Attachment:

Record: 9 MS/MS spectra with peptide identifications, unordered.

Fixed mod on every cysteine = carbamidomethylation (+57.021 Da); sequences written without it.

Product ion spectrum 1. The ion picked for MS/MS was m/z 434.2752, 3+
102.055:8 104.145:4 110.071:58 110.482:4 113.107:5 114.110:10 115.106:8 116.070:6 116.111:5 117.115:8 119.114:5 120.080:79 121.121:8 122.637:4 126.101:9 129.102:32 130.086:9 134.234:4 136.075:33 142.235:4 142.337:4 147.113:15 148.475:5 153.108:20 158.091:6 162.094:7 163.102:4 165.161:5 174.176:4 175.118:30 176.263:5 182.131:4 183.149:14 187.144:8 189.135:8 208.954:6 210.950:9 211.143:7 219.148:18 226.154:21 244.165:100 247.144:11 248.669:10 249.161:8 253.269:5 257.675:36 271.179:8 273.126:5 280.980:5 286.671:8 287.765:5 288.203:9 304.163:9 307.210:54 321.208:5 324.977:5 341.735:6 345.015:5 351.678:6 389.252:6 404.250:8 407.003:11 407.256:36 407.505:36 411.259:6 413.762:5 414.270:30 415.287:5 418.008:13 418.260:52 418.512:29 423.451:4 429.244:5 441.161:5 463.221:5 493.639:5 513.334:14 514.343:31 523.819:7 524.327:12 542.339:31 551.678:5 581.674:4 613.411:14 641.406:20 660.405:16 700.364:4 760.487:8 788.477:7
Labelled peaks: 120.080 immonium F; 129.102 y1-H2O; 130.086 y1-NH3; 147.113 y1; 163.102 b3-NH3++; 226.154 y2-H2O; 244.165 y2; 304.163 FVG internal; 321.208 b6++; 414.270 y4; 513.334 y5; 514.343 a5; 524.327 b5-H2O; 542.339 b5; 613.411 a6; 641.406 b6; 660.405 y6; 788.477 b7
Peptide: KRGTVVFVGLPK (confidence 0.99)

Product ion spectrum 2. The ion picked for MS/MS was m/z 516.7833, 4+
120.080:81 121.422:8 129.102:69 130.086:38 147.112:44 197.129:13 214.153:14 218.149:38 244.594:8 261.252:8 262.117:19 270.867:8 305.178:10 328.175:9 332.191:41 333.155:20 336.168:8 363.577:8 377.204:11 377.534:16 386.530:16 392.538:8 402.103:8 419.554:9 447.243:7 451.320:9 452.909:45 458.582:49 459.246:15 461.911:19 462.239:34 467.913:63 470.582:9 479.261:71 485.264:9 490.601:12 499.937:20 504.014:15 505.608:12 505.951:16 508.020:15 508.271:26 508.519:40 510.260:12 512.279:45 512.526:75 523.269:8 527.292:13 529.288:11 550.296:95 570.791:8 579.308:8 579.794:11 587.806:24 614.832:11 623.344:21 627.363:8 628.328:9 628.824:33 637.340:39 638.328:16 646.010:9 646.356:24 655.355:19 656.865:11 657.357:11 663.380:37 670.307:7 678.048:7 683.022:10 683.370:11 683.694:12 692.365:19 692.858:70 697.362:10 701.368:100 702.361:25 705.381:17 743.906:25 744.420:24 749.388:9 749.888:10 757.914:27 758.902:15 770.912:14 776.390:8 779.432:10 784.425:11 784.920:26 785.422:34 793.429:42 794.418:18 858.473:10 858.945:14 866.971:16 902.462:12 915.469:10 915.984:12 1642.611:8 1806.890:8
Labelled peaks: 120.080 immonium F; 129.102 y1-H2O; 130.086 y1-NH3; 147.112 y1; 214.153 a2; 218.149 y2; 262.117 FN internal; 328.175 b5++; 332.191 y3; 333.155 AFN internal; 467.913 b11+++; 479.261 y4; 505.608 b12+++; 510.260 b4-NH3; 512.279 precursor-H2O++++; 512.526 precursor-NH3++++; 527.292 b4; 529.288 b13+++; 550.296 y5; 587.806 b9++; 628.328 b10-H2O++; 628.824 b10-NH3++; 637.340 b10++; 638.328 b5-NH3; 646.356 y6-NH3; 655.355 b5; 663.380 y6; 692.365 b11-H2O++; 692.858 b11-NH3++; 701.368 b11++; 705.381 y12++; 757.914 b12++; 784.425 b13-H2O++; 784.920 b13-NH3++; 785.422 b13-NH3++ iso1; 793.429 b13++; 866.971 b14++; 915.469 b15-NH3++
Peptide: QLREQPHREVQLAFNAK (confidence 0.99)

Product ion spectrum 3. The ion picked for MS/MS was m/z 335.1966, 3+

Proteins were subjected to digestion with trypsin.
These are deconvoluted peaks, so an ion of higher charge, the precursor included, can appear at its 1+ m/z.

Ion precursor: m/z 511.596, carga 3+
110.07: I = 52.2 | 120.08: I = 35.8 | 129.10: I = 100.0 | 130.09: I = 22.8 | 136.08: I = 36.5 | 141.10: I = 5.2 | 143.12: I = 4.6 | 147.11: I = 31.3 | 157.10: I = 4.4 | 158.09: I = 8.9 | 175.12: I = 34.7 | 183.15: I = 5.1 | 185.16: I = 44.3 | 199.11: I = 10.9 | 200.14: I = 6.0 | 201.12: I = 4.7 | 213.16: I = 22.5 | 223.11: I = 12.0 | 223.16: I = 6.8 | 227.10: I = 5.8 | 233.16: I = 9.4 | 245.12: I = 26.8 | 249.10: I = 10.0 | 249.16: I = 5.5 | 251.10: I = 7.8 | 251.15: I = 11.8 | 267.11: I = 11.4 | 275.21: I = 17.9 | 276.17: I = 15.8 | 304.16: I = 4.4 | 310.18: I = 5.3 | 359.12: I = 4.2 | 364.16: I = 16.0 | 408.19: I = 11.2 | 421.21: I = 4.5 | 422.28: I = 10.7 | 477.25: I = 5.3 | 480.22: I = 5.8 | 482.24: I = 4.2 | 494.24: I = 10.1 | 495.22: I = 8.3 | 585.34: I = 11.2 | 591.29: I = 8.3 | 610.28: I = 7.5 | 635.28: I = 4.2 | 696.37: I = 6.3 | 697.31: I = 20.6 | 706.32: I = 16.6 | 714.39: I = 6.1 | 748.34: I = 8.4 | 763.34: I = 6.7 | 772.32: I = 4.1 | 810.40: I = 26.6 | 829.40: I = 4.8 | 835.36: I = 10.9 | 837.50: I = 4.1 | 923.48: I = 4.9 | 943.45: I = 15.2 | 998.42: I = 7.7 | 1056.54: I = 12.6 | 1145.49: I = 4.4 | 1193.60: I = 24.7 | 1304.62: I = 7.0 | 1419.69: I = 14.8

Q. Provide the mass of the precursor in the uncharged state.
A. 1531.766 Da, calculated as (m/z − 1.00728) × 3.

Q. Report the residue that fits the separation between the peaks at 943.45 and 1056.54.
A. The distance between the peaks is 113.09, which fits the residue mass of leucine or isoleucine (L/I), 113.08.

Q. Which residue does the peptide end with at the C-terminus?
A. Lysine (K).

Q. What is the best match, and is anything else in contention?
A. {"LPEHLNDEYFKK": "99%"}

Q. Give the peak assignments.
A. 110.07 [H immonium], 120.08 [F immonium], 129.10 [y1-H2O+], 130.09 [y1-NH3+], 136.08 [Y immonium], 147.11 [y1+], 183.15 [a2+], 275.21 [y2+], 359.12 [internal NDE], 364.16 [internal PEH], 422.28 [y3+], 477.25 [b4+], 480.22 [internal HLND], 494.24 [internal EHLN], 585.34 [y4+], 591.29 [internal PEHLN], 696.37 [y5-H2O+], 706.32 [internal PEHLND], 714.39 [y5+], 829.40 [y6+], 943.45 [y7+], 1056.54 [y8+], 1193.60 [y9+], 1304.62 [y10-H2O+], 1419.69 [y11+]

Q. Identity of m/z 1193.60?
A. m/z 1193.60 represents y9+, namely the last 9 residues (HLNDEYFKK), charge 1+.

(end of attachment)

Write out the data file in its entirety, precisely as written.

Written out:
Record: 9 MS/MS spectra with peptide identifications, unordered.

Fixed mod on every cysteine = carbamidomethylation (+57.021 Da); sequences written without it.

Product ion spectrum 1. The ion picked for MS/MS was m/z 434.2752, 3+
102.055:8 104.145:4 110.071:58 110.482:4 113.107:5 114.110:10 115.106:8 116.070:6 116.111:5 117.115:8 119.114:5 120.080:79 121.121:8 122.637:4 126.101:9 129.102:32 130.086:9 134.234:4 136.075:33 142.235:4 142.337:4 147.113:15 148.475:5 153.108:20 158.091:6 162.094:7 163.102:4 165.161:5 174.176:4 175.118:30 176.263:5 182.131:4 183.149:14 187.144:8 189.135:8 208.954:6 210.950:9 211.143:7 219.148:18 226.154:21 244.165:100 247.144:11 248.669:10 249.161:8 253.269:5 257.675:36 271.179:8 273.126:5 280.980:5 286.671:8 287.765:5 288.203:9 304.163:9 307.210:54 321.208:5 324.977:5 341.735:6 345.015:5 351.678:6 389.252:6 404.250:8 407.003:11 407.256:36 407.505:36 411.259:6 413.762:5 414.270:30 415.287:5 418.008:13 418.260:52 418.512:29 423.451:4 429.244:5 441.161:5 463.221:5 493.639:5 513.334:14 514.343:31 523.819:7 524.327:12 542.339:31 551.678:5 581.674:4 613.411:14 641.406:20 660.405:16 700.364:4 760.487:8 788.477:7
Labelled peaks: 120.080 immonium F; 129.102 y1-H2O; 130.086 y1-NH3; 147.113 y1; 163.102 b3-NH3++; 226.154 y2-H2O; 244.165 y2; 304.163 FVG internal; 321.208 b6++; 414.270 y4; 513.334 y5; 514.343 a5; 524.327 b5-H2O; 542.339 b5; 613.411 a6; 641.406 b6; 660.405 y6; 788.477 b7
Peptide: KRGTVVFVGLPK (confidence 0.99)

Product ion spectrum 2. The ion picked for MS/MS was m/z 516.7833, 4+
120.080:81 121.422:8 129.102:69 130.086:38 147.112:44 197.129:13 214.153:14 218.149:38 244.594:8 261.252:8 262.117:19 270.867:8 305.178:10 328.175:9 332.191:41 333.155:20 336.168:8 363.577:8 377.204:11 377.534:16 386.530:16 392.538:8 402.103:8 419.554:9 447.243:7 451.320:9 452.909:45 458.582:49 459.246:15 461.911:19 462.239:34 467.913:63 470.582:9 479.261:71 485.264:9 490.601:12 499.937:20 504.014:15 505.608:12 505.951:16 508.020:15 508.271:26 508.519:40 510.260:12 512.279:45 512.526:75 523.269:8 527.292:13 529.288:11 550.296:95 570.791:8 579.308:8 579.794:11 587.806:24 614.832:11 623.344:21 627.363:8 628.328:9 628.824:33 637.340:39 638.328:16 646.010:9 646.356:24 655.355:19 656.865:11 657.357:11 663.380:37 670.307:7 678.048:7 683.022:10 683.370:11 683.694:12 692.365:19 692.858:70 697.362:10 701.368:100 702.361:25 705.381:17 743.906:25 744.420:24 749.388:9 749.888:10 757.914:27 758.902:15 770.912:14 776.390:8 779.432:10 784.425:11 784.920:26 785.422:34 793.429:42 794.418:18 858.473:10 858.945:14 866.971:16 902.462:12 915.469:10 915.984:12 1642.611:8 1806.890:8
Labelled peaks: 120.080 immonium F; 129.102 y1-H2O; 130.086 y1-NH3; 147.112 y1; 214.153 a2; 218.149 y2; 262.117 FN internal; 328.175 b5++; 332.191 y3; 333.155 AFN internal; 467.913 b11+++; 479.261 y4; 505.608 b12+++; 510.260 b4-NH3; 512.279 precursor-H2O++++; 512.526 precursor-NH3++++; 527.292 b4; 529.288 b13+++; 550.296 y5; 587.806 b9++; 628.328 b10-H2O++; 628.824 b10-NH3++; 637.340 b10++; 638.328 b5-NH3; 646.356 y6-NH3; 655.355 b5; 663.380 y6; 692.365 b11-H2O++; 692.858 b11-NH3++; 701.368 b11++; 705.381 y12++; 757.914 b12++; 784.425 b13-H2O++; 784.920 b13-NH3++; 785.422 b13-NH3++ iso1; 793.429 b13++; 866.971 b14++; 915.469 b15-NH3++
Peptide: QLREQPHREVQLAFNAK (confidence 0.99)

Product ion spectrum 3. The ion picked for MS/MS was m/z 335.1966, 3+

Proteins were subjected to digestion with trypsin.
These are deconvoluted peaks, so an ion of higher charge, the precursor included, can appear at its 1+ m/z.

Ion precursor: m/z 511.596, carga 3+
110.07: I = 52.2 | 120.08: I = 35.8 | 129.10: I = 100.0 | 130.09: I = 22.8 | 136.08: I = 36.5 | 141.10: I = 5.2 | 143.12: I = 4.6 | 147.11: I = 31.3 | 157.10: I = 4.4 | 158.09: I = 8.9 | 175.12: I = 34.7 | 183.15: I = 5.1 | 185.16: I = 44.3 | 199.11: I = 10.9 | 200.14: I = 6.0 | 201.12: I = 4.7 | 213.16: I = 22.5 | 223.11: I = 12.0 | 223.16: I = 6.8 | 227.10: I = 5.8 | 233.16: I = 9.4 | 245.12: I = 26.8 | 249.10: I = 10.0 | 249.16: I = 5.5 | 251.10: I = 7.8 | 251.15: I = 11.8 | 267.11: I = 11.4 | 275.21: I = 17.9 | 276.17: I = 15.8 | 304.16: I = 4.4 | 310.18: I = 5.3 | 359.12: I = 4.2 | 364.16: I = 16.0 | 408.19: I = 11.2 | 421.21: I = 4.5 | 422.28: I = 10.7 | 477.25: I = 5.3 | 480.22: I = 5.8 | 482.24: I = 4.2 | 494.24: I = 10.1 | 495.22: I = 8.3 | 585.34: I = 11.2 | 591.29: I = 8.3 | 610.28: I = 7.5 | 635.28: I = 4.2 | 696.37: I = 6.3 | 697.31: I = 20.6 | 706.32: I = 16.6 | 714.39: I = 6.1 | 748.34: I = 8.4 | 763.34: I = 6.7 | 772.32: I = 4.1 | 810.40: I = 26.6 | 829.40: I = 4.8 | 835.36: I = 10.9 | 837.50: I = 4.1 | 923.48: I = 4.9 | 943.45: I = 15.2 | 998.42: I = 7.7 | 1056.54: I = 12.6 | 1145.49: I = 4.4 | 1193.60: I = 24.7 | 1304.62: I = 7.0 | 1419.69: I = 14.8

Q. Provide the mass of the precursor in the uncharged state.
A. 1531.766 Da, calculated as (m/z − 1.00728) × 3.

Q. Report the residue that fits the separation between the peaks at 943.45 and 1056.54.
A. The distance between the peaks is 113.09, which fits the residue mass of leucine or isoleucine (L/I), 113.08.

Q. Which residue does the peptide end with at the C-terminus?
A. Lysine (K).

Q. What is the best match, and is anything else in contention?
A. {"LPEHLNDEYFKK": "99%"}

Q. Give the peak assignments.
A. 110.07 [H immonium], 120.08 [F immonium], 129.10 [y1-H2O+], 130.09 [y1-NH3+], 136.08 [Y immonium], 147.11 [y1+], 183.15 [a2+], 275.21 [y2+], 359.12 [internal NDE], 364.16 [internal PEH], 422.28 [y3+], 477.25 [b4+], 480.22 [internal HLND], 494.24 [internal EHLN], 585.34 [y4+], 591.29 [internal PEHLN], 696.37 [y5-H2O+], 706.32 [internal PEHLND], 714.39 [y5+], 829.40 [y6+], 943.45 [y7+], 1056.54 [y8+], 1193.60 [y9+], 1304.62 [y10-H2O+], 1419.69 [y11+]

Q. Identity of m/z 1193.60?
A. m/z 1193.60 represents y9+, namely the last 9 residues (HLNDEYFKK), charge 1+.